Franklin Miller Observatory

Sciences

Perched on a hill a few minutes’ walk from campus, the observatory lets astronomy students — and, actually, everyone — get up close and personal with the cosmos.

Starship Kenyon

Perched on a hill a few minutes’ walk from campus, the observatory lets astronomy students — and, actually, everyone — get up close and personal with the cosmos. Instrumentation includes a robotic telescope drive system, allowing for computerized pointing, as well as advanced cameras for imaging as well as spectroscopy. Kenyon physics students have used the observatory for projects including nebula imaging, asteroid and variable star light curves, and photometric studies of atmospheric extinction. The observatory is open to the public on the last Friday of every month, with a professor and astronomy students on hand to show visitors views of Venus, Jupiter, and Saturn as well as distant star clusters and gaseous nebulae.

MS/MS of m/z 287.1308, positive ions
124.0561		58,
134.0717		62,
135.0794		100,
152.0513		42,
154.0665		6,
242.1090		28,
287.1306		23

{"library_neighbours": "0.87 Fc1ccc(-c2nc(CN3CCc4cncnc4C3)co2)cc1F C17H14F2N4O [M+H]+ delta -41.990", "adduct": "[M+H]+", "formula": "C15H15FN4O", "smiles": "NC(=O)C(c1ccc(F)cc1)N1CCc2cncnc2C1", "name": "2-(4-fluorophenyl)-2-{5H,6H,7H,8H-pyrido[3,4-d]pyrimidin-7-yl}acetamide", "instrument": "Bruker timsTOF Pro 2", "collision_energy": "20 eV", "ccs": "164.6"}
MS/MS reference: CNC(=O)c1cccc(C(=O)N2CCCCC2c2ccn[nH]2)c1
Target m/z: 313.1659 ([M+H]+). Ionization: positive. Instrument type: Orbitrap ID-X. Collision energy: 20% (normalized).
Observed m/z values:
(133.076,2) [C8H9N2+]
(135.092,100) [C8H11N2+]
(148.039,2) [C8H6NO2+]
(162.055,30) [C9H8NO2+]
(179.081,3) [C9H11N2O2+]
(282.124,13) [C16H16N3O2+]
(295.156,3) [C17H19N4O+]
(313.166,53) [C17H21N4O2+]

Kenyon history factoid: The observatory is named for physics professor Franklin Miller Jr. (1912-2012), an amazing man whose accomplishments ranged from writing an influential textbook, to coaching soccer, to DJing a classical music radio show, to cofounding the local chapter of the NAACP.